From: Abdullah Konushevci
>I forgott to add also Alb. <log> 'field of battle', pl. <logje>,
> --- In firstname.lastname@example.org, "Brian M. Scott" <BMScott@...>
> > At 10:36:00 AM on Thursday, October 28, 2004, Daniel J.
> > Milton wrote:
> > > --- In email@example.com, "A." <xthanex@...> wrote:
> > >> While I am here pondering the roots of various terms, can
> > >> anyone provide the etymology of the Norse term "orlog"?
> > Properly <ørlo,g> 'fate', formally a plural of <ørlag>,
> > though I don't know that the latter actually occurs. There
> > seems to be an OE cognate <orlæg> 'fate'.
> > > 'Log' is the Old Norse for "laws" (and indeed source of
> > > the English word).
> > I believe that <ør-> is from *uz- 'from, out of'; I've seen
> > the word etymologized as *uzlagjan 'that which is laid out'.
> > That would make the second element related to <lo,g>
> > 'law(s)', but not identical. (OE <lagu> 'law' would seem to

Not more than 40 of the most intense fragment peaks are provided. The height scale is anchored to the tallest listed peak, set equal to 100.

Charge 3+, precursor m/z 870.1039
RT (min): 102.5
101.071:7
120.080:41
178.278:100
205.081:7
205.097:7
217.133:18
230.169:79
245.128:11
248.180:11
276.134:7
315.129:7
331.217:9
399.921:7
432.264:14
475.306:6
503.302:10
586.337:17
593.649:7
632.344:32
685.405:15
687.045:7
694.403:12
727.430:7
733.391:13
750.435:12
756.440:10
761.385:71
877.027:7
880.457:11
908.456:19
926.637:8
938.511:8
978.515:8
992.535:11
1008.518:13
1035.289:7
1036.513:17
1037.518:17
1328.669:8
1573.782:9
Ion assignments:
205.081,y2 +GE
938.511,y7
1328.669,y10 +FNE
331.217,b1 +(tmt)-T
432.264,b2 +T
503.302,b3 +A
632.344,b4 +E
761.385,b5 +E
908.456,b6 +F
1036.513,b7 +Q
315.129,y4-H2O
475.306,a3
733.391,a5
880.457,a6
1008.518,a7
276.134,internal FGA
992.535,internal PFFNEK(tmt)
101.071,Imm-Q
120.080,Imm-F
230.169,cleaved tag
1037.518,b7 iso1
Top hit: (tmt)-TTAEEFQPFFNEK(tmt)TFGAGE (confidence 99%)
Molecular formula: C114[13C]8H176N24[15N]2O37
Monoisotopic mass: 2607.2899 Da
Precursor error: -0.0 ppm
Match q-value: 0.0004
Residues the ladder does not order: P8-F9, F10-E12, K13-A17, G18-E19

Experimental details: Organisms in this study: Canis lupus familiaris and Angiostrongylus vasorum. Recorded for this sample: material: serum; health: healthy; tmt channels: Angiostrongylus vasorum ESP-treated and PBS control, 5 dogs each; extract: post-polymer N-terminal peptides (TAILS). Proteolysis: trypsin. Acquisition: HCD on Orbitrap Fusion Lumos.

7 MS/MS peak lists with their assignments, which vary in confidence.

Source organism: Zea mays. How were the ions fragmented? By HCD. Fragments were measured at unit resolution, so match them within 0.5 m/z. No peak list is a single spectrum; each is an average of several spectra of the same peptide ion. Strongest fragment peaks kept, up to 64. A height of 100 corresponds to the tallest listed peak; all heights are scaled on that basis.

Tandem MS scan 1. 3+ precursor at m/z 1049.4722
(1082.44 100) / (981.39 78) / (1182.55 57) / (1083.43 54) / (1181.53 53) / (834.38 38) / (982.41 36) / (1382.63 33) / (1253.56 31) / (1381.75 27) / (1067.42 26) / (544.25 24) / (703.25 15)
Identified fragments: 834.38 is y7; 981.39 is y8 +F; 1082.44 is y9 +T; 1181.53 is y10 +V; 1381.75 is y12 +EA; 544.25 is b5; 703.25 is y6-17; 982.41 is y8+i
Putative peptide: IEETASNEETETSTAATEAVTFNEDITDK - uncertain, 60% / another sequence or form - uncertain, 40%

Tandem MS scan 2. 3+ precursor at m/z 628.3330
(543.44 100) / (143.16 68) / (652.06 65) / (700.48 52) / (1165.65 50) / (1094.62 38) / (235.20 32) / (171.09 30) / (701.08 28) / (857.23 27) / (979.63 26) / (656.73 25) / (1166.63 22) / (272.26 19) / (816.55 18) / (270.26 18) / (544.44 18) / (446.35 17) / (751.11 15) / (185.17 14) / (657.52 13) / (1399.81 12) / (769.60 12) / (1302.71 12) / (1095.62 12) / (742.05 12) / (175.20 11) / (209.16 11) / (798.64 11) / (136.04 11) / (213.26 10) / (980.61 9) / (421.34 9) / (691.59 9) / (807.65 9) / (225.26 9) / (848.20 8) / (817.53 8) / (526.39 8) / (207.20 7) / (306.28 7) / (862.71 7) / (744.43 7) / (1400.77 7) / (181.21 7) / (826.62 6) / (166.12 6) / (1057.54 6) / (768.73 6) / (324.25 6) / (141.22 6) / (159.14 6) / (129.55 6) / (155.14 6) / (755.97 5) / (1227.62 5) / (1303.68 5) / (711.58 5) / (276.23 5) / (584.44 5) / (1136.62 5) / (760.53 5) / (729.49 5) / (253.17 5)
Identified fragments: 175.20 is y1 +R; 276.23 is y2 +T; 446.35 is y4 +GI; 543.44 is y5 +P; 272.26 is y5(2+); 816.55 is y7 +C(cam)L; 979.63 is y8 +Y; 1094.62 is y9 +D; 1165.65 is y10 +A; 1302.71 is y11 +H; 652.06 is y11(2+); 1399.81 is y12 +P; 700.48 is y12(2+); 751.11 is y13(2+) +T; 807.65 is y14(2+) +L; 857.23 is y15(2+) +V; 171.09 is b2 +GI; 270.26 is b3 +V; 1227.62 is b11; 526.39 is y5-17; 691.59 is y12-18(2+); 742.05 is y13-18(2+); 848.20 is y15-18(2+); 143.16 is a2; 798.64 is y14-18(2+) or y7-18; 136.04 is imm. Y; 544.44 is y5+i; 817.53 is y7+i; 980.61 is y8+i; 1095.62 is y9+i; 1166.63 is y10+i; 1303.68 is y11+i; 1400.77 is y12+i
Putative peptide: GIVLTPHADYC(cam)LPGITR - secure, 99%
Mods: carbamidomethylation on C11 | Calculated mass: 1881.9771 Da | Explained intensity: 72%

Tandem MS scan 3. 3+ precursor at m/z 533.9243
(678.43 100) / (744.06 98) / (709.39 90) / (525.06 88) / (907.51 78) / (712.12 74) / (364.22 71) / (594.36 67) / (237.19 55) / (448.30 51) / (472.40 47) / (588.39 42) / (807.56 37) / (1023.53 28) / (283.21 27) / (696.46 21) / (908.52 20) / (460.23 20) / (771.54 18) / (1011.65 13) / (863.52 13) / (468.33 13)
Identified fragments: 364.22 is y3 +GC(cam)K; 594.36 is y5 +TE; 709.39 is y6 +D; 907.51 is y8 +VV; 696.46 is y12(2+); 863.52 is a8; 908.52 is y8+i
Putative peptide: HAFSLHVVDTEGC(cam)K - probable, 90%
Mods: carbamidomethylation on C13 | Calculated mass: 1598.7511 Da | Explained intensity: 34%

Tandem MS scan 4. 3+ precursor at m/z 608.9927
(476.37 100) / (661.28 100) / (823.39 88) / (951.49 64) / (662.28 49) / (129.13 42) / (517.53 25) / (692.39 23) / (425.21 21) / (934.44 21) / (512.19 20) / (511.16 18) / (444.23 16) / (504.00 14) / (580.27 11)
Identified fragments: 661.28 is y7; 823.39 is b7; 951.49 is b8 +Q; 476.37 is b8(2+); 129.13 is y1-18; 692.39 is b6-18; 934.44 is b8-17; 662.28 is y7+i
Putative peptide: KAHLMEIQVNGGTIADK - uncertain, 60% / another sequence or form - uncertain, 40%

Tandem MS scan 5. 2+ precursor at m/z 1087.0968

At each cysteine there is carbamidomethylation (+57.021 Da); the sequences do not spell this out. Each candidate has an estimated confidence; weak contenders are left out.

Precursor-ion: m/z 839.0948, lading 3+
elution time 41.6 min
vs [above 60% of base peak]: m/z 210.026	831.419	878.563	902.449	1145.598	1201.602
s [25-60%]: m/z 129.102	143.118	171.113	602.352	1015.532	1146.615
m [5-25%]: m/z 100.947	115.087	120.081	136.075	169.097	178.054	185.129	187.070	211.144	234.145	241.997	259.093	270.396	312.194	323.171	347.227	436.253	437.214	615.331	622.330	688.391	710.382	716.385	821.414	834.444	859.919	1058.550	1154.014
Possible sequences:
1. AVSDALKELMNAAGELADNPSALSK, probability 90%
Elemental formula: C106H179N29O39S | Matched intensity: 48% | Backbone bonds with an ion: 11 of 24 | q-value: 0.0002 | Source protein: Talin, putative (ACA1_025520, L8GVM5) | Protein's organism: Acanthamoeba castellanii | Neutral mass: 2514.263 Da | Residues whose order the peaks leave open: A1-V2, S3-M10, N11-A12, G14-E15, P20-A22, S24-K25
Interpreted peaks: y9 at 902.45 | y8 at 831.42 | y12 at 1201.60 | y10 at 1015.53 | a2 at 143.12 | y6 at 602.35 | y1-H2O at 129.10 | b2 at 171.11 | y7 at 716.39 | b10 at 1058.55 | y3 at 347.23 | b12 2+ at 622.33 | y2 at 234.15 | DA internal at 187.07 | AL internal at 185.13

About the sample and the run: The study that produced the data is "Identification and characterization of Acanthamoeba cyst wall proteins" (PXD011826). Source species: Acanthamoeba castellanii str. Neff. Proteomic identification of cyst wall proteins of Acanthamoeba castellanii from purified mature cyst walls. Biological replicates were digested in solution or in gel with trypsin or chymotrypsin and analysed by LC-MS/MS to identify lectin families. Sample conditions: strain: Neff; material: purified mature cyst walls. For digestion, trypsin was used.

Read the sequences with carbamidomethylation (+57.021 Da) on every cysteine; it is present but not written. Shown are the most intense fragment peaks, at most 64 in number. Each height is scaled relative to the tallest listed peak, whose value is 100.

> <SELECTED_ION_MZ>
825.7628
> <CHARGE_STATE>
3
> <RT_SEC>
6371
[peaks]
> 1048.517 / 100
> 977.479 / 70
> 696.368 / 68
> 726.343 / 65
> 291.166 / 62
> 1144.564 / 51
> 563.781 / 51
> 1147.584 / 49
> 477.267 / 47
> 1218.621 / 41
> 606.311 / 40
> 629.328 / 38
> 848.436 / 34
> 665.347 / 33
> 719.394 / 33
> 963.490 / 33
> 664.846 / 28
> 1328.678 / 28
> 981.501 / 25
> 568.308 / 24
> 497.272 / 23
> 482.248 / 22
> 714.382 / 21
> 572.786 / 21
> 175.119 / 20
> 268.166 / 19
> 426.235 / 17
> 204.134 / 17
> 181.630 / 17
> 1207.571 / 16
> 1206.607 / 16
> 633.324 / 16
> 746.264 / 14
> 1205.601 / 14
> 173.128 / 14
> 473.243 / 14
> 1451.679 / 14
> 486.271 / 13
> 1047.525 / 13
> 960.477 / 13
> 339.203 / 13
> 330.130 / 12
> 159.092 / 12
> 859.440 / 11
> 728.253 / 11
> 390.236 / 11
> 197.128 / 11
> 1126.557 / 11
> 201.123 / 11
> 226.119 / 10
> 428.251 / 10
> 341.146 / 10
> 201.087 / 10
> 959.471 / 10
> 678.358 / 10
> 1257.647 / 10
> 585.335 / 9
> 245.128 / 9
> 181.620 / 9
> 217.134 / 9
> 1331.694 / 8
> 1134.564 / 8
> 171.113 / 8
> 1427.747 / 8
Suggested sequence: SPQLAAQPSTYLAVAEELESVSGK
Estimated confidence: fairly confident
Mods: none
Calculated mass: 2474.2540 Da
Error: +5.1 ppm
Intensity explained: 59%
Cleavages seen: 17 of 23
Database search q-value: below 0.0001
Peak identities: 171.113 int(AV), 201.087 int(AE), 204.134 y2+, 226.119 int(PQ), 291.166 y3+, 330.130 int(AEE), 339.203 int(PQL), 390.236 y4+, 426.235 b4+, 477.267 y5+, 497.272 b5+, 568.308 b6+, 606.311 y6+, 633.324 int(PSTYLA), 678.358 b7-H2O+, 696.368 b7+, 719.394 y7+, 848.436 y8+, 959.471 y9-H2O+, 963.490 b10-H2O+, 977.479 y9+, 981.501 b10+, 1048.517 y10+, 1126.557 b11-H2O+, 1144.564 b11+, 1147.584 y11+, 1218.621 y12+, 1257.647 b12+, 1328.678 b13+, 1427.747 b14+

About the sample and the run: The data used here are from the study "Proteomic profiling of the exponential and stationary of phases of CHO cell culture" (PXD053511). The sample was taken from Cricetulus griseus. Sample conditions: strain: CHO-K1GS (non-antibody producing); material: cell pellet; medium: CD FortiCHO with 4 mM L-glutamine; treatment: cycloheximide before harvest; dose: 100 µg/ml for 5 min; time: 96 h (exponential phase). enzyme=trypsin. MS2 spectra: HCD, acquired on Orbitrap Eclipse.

> > be a borrowing of an older singular *lagu rather than of
> > <lo,g> itself.)
> > > I assume 'or' equals the German 'ur' "primitive", but this
> > > just my guess pending an authoritative answer.
> > German <ur-> is indeed also from *uz-, both in this sense
> > and in the privative sense seen in OHG <urtriuwi> 'treulos';
> > if I'm not mistaken, the verbal prefix <er-> is the weak
> > form of the same element.
> > Brian
> According to Bjovrand-Lindeman (VAEO, Oslo, 2000, pp. 690-691)
> <orlog> 'kamp, krig' (war), <orlogsskip> 'war ship'.
> Primary form IEW (687) is PIE *lewgh- in got. liugos. Zero-grade
> form yielded ketl. *lug-yo-n > OIr lugae, a verbal substantive of
> verb <tongid> 'swear'.